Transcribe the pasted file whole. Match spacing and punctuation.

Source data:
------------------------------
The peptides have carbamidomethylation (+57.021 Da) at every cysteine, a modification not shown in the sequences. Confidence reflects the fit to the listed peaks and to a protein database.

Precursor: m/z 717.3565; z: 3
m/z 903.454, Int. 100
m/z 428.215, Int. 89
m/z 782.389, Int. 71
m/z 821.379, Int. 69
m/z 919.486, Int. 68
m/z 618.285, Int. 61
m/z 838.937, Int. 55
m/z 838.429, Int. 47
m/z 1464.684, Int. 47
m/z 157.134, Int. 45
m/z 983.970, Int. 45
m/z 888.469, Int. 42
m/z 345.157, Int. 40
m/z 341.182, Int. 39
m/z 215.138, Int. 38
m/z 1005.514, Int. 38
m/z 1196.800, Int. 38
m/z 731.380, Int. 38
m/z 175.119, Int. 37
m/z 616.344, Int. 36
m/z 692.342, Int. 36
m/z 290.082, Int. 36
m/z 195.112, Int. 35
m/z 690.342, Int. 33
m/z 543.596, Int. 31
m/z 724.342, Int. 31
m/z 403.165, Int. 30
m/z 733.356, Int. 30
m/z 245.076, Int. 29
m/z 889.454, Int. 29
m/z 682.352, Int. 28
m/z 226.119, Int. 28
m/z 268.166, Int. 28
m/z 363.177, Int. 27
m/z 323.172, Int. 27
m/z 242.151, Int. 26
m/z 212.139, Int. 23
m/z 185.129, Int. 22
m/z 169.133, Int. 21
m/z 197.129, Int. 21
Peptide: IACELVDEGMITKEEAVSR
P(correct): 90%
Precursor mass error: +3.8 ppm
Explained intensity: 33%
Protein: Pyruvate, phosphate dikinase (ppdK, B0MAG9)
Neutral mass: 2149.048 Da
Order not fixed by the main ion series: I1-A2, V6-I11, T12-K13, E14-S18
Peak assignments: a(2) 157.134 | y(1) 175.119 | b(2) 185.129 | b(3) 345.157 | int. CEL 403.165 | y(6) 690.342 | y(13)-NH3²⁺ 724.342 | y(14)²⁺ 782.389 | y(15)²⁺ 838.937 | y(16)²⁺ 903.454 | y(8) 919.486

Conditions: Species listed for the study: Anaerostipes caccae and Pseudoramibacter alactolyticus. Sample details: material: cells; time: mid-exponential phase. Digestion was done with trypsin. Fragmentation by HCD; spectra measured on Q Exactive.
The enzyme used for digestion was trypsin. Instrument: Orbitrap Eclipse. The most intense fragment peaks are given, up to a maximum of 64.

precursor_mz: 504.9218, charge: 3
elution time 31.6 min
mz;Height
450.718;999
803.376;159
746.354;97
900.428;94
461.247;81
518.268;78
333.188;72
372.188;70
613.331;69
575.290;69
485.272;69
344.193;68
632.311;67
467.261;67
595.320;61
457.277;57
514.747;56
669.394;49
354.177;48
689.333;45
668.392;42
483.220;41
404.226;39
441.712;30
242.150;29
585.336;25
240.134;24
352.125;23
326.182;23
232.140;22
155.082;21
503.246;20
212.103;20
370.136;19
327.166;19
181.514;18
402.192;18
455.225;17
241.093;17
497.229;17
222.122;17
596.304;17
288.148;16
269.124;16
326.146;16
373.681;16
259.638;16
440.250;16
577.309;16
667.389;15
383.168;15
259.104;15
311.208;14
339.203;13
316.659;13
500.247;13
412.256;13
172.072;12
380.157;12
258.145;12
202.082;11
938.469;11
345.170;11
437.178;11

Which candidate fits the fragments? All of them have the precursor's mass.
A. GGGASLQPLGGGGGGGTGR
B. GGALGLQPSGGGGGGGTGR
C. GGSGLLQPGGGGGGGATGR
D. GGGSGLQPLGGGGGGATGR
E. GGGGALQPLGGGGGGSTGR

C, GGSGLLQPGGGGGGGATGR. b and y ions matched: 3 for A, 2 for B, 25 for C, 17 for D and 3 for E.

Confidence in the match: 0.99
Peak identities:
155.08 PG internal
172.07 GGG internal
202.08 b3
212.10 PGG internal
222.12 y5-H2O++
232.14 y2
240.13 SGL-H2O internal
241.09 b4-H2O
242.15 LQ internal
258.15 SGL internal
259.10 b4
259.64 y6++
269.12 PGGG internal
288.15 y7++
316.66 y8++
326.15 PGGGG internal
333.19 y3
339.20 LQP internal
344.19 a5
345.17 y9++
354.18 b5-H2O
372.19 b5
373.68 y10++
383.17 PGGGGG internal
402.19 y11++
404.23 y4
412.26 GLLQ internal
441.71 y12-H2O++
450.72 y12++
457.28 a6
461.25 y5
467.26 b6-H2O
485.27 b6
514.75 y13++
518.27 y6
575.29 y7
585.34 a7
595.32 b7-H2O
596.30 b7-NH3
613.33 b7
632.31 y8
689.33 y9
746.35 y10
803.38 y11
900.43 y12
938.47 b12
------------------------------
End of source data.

The peptides have carbamidomethylation (+57.021 Da) at every cysteine, a modification not shown in the sequences. Confidence reflects the fit to the listed peaks and to a protein database.

Precursor: m/z 717.3565; z: 3
m/z 903.454, Int. 100
m/z 428.215, Int. 89
m/z 782.389, Int. 71
m/z 821.379, Int. 69
m/z 919.486, Int. 68
m/z 618.285, Int. 61
m/z 838.937, Int. 55
m/z 838.429, Int. 47
m/z 1464.684, Int. 47
m/z 157.134, Int. 45
m/z 983.970, Int. 45
m/z 888.469, Int. 42
m/z 345.157, Int. 40
m/z 341.182, Int. 39
m/z 215.138, Int. 38
m/z 1005.514, Int. 38
m/z 1196.800, Int. 38
m/z 731.380, Int. 38
m/z 175.119, Int. 37
m/z 616.344, Int. 36
m/z 692.342, Int. 36
m/z 290.082, Int. 36
m/z 195.112, Int. 35
m/z 690.342, Int. 33
m/z 543.596, Int. 31
m/z 724.342, Int. 31
m/z 403.165, Int. 30
m/z 733.356, Int. 30
m/z 245.076, Int. 29
m/z 889.454, Int. 29
m/z 682.352, Int. 28
m/z 226.119, Int. 28
m/z 268.166, Int. 28
m/z 363.177, Int. 27
m/z 323.172, Int. 27
m/z 242.151, Int. 26
m/z 212.139, Int. 23
m/z 185.129, Int. 22
m/z 169.133, Int. 21
m/z 197.129, Int. 21
Peptide: IACELVDEGMITKEEAVSR
P(correct): 90%
Precursor mass error: +3.8 ppm
Explained intensity: 33%
Protein: Pyruvate, phosphate dikinase (ppdK, B0MAG9)
Neutral mass: 2149.048 Da
Order not fixed by the main ion series: I1-A2, V6-I11, T12-K13, E14-S18
Peak assignments: a(2) 157.134 | y(1) 175.119 | b(2) 185.129 | b(3) 345.157 | int. CEL 403.165 | y(6) 690.342 | y(13)-NH3²⁺ 724.342 | y(14)²⁺ 782.389 | y(15)²⁺ 838.937 | y(16)²⁺ 903.454 | y(8) 919.486

Conditions: Species listed for the study: Anaerostipes caccae and Pseudoramibacter alactolyticus. Sample details: material: cells; time: mid-exponential phase. Digestion was done with trypsin. Fragmentation by HCD; spectra measured on Q Exactive.
The enzyme used for digestion was trypsin. Instrument: Orbitrap Eclipse. The most intense fragment peaks are given, up to a maximum of 64.

precursor_mz: 504.9218, charge: 3
elution time 31.6 min
mz;Height
450.718;999
803.376;159
746.354;97
900.428;94
461.247;81
518.268;78
333.188;72
372.188;70
613.331;69
575.290;69
485.272;69
344.193;68
632.311;67
467.261;67
595.320;61
457.277;57
514.747;56
669.394;49
354.177;48
689.333;45
668.392;42
483.220;41
404.226;39
441.712;30
242.150;29
585.336;25
240.134;24
352.125;23
326.182;23
232.140;22
155.082;21
503.246;20
212.103;20
370.136;19
327.166;19
181.514;18
402.192;18
455.225;17
241.093;17
497.229;17
222.122;17
596.304;17
288.148;16
269.124;16
326.146;16
373.681;16
259.638;16
440.250;16
577.309;16
667.389;15
383.168;15
259.104;15
311.208;14
339.203;13
316.659;13
500.247;13
412.256;13
172.072;12
380.157;12
258.145;12
202.082;11
938.469;11
345.170;11
437.178;11

Which candidate fits the fragments? All of them have the precursor's mass.
A. GGGASLQPLGGGGGGGTGR
B. GGALGLQPSGGGGGGGTGR
C. GGSGLLQPGGGGGGGATGR
D. GGGSGLQPLGGGGGGATGR
E. GGGGALQPLGGGGGGSTGR

C, GGSGLLQPGGGGGGGATGR. b and y ions matched: 3 for A, 2 for B, 25 for C, 17 for D and 3 for E.

Confidence in the match: 0.99
Peak identities:
155.08 PG internal
172.07 GGG internal
202.08 b3
212.10 PGG internal
222.12 y5-H2O++
232.14 y2
240.13 SGL-H2O internal
241.09 b4-H2O
242.15 LQ internal
258.15 SGL internal
259.10 b4
259.64 y6++
269.12 PGGG internal
288.15 y7++
316.66 y8++
326.15 PGGGG internal
333.19 y3
339.20 LQP internal
344.19 a5
345.17 y9++
354.18 b5-H2O
372.19 b5
373.68 y10++
383.17 PGGGGG internal
402.19 y11++
404.23 y4
412.26 GLLQ internal
441.71 y12-H2O++
450.72 y12++
457.28 a6
461.25 y5
467.26 b6-H2O
485.27 b6
514.75 y13++
518.27 y6
575.29 y7
585.34 a7
595.32 b7-H2O
596.30 b7-NH3
613.33 b7
632.31 y8
689.33 y9
746.35 y10
803.38 y11
900.43 y12
938.47 b12